Colleges stand by multi-million pound subcontractor despite insolvency issues

Three colleges have insisted they will stand by a multi-million pound subcontractor, despite it entering into insolvency arrangements.

JTJ Workplace Solutions Limited owed more than £500,000 to HM Revenue and Customs, and £246,000 to Pearson.

This is according to the report of a meeting approving it entering into a corporate voluntary arrangement, published on Companies House last December.

The total amount due to the company’s 12 creditors was £938,366 and the CVA has shored up its finances for the time being, with structured repayment arrangements in place.

FE Week approached the 10 colleges with £6.4 million of subcontracted provision, as of January this year, to ask if they planned to continue with the arrangements in view JTJ’s financial problems.

The three that confirmed they are still subcontracting with JTJ, told FE Week they had no intention of cancelling the arrangement.

Gateshead College, with a contract worth around £2.5 million with JTJ; West Nottinghamshire College, with £810,000; and the Grimsby Institute of Further and Higher Education, with £345,000, each confirmed they were aware of the situation but would continue with JTJ.

Adam Hayes, one of the directors of JTJ, told FE Week that the company was fine to continue with the provision.

It is still trading with “most of the creditors in the CVA (100 per cent of creditors supported the CVA)”, expects “to deliver over 4,000 apprenticeships over the next 12 months” and is “enrolling more learners”.

He said: “We’ve renegotiated commercial terms. That improves the working capital equation which allows us to deliver more apprenticeships for our college partners.”

The Department for Education told FE Week it was difficult for it to comment on this case, because JTJ as a subcontractor worked for the colleges, not the government.

However, a spokesperson added DfE was aware of the situation and monitoring it.

West Nottinghamshire College confirmed it had 368 apprentices with JTJ Workplace Solutions.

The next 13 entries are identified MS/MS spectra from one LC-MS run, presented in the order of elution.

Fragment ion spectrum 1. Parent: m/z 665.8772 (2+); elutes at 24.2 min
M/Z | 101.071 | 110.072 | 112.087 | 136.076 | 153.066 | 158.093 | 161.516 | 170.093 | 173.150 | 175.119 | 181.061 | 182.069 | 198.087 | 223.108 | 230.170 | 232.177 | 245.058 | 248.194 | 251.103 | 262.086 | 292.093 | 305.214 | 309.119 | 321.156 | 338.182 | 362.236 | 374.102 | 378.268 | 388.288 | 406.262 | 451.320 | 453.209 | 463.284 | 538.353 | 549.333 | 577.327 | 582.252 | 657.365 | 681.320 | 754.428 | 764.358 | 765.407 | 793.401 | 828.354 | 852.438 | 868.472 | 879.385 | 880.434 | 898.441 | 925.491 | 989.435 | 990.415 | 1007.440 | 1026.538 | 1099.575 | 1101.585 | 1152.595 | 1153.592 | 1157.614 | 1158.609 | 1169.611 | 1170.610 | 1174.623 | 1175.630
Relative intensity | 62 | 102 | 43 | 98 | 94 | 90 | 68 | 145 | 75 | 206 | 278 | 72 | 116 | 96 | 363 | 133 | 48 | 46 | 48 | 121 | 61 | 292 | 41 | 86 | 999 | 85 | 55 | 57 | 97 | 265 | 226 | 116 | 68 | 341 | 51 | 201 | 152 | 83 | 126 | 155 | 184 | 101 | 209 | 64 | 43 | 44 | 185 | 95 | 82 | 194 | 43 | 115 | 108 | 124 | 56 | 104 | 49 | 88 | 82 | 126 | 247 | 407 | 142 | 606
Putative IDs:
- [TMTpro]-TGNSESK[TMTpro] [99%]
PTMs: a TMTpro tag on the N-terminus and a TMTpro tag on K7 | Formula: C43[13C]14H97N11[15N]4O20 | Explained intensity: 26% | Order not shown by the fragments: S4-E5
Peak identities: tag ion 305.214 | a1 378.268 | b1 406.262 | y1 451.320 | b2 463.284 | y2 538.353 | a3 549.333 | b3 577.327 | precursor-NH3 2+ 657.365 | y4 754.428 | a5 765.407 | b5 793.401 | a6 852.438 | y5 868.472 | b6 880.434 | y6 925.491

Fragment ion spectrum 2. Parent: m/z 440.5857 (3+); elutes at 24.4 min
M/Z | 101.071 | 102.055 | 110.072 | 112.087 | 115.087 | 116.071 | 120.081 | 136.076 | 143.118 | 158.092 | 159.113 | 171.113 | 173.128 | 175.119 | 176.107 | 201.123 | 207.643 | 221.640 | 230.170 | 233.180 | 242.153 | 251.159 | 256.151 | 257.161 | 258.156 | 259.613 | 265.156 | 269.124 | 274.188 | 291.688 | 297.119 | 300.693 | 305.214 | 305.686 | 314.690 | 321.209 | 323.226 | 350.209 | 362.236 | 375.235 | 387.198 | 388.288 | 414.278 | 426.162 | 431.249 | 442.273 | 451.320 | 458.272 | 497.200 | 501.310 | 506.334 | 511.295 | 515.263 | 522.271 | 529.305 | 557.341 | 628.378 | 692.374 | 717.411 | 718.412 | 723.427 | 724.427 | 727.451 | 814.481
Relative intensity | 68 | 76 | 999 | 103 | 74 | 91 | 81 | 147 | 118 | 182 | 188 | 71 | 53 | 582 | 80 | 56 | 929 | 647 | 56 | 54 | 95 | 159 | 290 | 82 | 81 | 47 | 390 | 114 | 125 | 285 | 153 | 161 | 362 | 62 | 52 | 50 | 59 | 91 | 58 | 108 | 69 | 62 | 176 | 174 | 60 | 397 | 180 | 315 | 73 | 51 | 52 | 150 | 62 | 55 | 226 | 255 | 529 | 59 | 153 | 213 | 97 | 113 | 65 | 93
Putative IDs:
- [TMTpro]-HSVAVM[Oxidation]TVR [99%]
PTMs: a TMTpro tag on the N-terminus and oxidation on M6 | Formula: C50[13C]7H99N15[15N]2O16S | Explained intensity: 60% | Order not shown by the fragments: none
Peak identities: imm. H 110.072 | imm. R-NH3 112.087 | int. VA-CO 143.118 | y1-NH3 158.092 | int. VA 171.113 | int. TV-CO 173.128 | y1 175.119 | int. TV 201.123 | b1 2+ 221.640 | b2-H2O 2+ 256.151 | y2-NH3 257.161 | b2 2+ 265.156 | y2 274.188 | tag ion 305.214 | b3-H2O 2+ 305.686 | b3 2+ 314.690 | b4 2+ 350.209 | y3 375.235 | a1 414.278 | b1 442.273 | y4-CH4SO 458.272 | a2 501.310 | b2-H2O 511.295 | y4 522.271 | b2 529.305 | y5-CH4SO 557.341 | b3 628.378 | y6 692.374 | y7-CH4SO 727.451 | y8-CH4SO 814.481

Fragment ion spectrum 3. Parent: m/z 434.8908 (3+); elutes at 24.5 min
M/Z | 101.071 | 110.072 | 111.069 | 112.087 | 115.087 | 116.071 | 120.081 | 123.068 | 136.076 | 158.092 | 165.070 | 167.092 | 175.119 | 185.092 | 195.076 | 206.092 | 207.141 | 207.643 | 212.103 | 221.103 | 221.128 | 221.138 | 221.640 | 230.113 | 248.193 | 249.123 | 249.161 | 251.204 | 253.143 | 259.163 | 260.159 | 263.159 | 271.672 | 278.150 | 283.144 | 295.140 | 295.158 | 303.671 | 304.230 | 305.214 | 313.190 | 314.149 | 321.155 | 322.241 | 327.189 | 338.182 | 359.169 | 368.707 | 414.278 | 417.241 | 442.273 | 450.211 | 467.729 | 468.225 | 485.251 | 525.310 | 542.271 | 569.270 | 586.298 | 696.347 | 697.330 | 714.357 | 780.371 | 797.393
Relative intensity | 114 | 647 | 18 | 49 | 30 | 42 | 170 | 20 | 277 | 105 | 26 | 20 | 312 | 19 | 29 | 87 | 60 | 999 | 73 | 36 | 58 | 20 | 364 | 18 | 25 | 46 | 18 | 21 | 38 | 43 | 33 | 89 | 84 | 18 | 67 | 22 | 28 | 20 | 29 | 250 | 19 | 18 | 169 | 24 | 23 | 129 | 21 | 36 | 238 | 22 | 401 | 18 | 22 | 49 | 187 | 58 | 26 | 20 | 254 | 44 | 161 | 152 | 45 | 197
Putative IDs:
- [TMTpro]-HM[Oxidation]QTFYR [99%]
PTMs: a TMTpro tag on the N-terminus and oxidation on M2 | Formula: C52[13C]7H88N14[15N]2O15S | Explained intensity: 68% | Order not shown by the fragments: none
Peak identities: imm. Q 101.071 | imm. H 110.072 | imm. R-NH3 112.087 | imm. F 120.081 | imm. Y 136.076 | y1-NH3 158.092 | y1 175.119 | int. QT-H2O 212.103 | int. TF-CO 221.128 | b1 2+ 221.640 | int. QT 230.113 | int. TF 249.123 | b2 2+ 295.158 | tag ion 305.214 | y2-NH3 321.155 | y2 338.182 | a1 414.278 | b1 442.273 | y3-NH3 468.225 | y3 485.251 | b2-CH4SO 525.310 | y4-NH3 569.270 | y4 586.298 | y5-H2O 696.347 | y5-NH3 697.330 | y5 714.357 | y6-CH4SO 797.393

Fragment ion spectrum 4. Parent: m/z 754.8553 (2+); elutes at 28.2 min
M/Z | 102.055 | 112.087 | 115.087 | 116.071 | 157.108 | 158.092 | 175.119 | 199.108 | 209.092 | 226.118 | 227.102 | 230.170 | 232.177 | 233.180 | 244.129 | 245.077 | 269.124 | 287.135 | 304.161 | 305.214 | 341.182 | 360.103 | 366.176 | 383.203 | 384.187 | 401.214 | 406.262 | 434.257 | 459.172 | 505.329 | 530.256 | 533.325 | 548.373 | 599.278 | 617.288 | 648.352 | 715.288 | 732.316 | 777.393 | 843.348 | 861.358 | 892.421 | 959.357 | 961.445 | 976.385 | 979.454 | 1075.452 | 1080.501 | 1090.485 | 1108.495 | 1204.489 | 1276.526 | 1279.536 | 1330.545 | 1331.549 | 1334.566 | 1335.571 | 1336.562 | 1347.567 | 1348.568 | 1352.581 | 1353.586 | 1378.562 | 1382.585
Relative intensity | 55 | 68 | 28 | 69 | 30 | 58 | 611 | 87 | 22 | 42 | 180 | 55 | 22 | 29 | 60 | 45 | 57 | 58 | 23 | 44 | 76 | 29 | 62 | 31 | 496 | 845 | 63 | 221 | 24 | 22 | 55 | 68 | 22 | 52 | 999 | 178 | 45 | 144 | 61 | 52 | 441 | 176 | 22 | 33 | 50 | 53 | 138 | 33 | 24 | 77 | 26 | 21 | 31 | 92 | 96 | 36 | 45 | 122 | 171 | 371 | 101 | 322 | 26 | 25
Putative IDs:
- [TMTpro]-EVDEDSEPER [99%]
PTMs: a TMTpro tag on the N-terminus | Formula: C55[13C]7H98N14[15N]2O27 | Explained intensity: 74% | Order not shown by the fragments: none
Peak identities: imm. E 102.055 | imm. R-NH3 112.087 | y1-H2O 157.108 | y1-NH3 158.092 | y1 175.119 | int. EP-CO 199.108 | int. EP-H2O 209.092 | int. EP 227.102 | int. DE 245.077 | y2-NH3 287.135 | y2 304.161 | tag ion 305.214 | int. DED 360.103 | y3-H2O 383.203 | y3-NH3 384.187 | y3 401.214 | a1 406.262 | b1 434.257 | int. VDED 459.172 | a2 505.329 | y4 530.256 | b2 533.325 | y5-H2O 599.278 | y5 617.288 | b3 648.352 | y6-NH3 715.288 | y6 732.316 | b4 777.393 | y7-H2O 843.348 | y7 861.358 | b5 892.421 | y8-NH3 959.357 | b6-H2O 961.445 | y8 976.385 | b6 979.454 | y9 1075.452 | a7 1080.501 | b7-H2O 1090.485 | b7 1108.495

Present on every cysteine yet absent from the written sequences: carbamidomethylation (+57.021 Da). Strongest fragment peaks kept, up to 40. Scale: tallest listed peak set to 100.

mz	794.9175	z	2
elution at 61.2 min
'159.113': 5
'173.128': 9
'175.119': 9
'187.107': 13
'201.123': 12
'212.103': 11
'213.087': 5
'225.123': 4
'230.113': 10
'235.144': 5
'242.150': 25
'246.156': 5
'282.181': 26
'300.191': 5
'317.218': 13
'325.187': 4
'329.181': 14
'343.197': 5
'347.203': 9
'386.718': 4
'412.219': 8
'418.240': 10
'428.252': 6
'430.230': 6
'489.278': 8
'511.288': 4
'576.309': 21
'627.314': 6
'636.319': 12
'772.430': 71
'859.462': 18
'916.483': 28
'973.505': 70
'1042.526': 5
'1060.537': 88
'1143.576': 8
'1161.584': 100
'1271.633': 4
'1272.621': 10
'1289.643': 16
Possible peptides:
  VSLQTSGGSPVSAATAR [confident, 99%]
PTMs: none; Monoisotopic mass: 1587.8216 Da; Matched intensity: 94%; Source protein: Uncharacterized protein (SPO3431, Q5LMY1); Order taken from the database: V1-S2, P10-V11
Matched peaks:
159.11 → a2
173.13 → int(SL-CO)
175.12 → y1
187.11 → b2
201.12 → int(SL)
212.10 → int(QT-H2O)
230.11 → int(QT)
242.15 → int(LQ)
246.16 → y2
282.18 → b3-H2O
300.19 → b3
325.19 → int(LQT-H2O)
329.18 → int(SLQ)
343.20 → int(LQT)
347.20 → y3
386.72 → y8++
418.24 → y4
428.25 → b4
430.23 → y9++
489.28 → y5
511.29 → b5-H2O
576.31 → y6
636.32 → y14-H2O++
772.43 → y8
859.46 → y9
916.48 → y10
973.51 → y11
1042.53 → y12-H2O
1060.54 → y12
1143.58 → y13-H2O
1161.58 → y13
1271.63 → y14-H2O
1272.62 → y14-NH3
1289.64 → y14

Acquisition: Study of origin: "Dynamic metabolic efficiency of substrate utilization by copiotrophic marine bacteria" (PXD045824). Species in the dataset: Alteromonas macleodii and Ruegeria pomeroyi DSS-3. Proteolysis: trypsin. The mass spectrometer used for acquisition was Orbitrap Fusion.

Of these learners, 282 are apprentices still currently on-programme.

The remaining 86, who have completed their learning and are awaiting certification include apprentices, trainees, and classroom based learners.

Lesley Roberts, vice-principal for employer engagement and business development at the college, said: “We are aware that JTJ has entered a CVA, which allows it to continue to legally operate.

“The college is monitoring the situation closely and has put additional, yet precautionary, measures in place, as any responsible contractor would do.”

A spokesperson for the Grimsby Institute said: “We are aware that JTJ has a CVA in place and we will continue to work closely with them while monitoring the situation.”

Similarly, a Gateshead College spokesperson said the college was aware of the CVA and was monitoring the situation, but had no plans to terminate.

Garry Phillips, chief executive officer of Ealing, Hammersmith and West London’s College, added: “We’ve received no information that would suggest any learner’s apprenticeship at our college will be affected”.

A spokesperson for North Warwickshire and South Leicestershire College said: “We don’t currently have any learners with JTJ Workplace Solutions.”

She added: “We have had no more enrolments so there are no implications for any on learners.

“We have regular reviews of our sub-contracting arrangements with third parties and JTJ will be part of this review process.”

A spokesperson for the College of Haringey, Enfield and North East London said: “Our last students completed their programmes with them in October 2016.

“There are no plans for further subcontracting to JTJ in the 2016/17 academic year and none of our students are affected by current issues within the provider.”

Barnet and Southgate College, Bromley College, Central College Nottingham and the WKCIC Group were unable to comment by the time of going to press.

Here are the full subcontracting arrangements as of January:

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  1. Tom Carter

    I have to say this is an odd approach for lead providers to take given the funding rules and contract for services with the SFA clearly which state

    Section 22 in the contract for services 16-17 22.1.3 it states the SFA would terminate the contract

    Also check out the funding rules 16/17 common rules

    re subcontracting govenence

    A48.2. who your governing body/board of directors and your accounting officer (senior responsible person) determine as being of high quality and low risk, and provide written evidence confirming this

    A56.3. If the outcome of your annual financial health assessment, we carry out is inadequate.

    A58. You must not award a subcontract to any organisation if:

    A58.1. it has an above-average risk warning from a credit agency 

    A58.2. it has passed a resolution (or the court has made an order) to wind up or liquidate the company, or administrators have been appointed, or 

    Surely the company in question would have a bad credit rating if it was Insolvant and therefore should not hold a contract

    I also find it shocking that public money is being issued to business’s when they don’t pay Tax payments due to Hmrc

    I think we forget where the funds originate from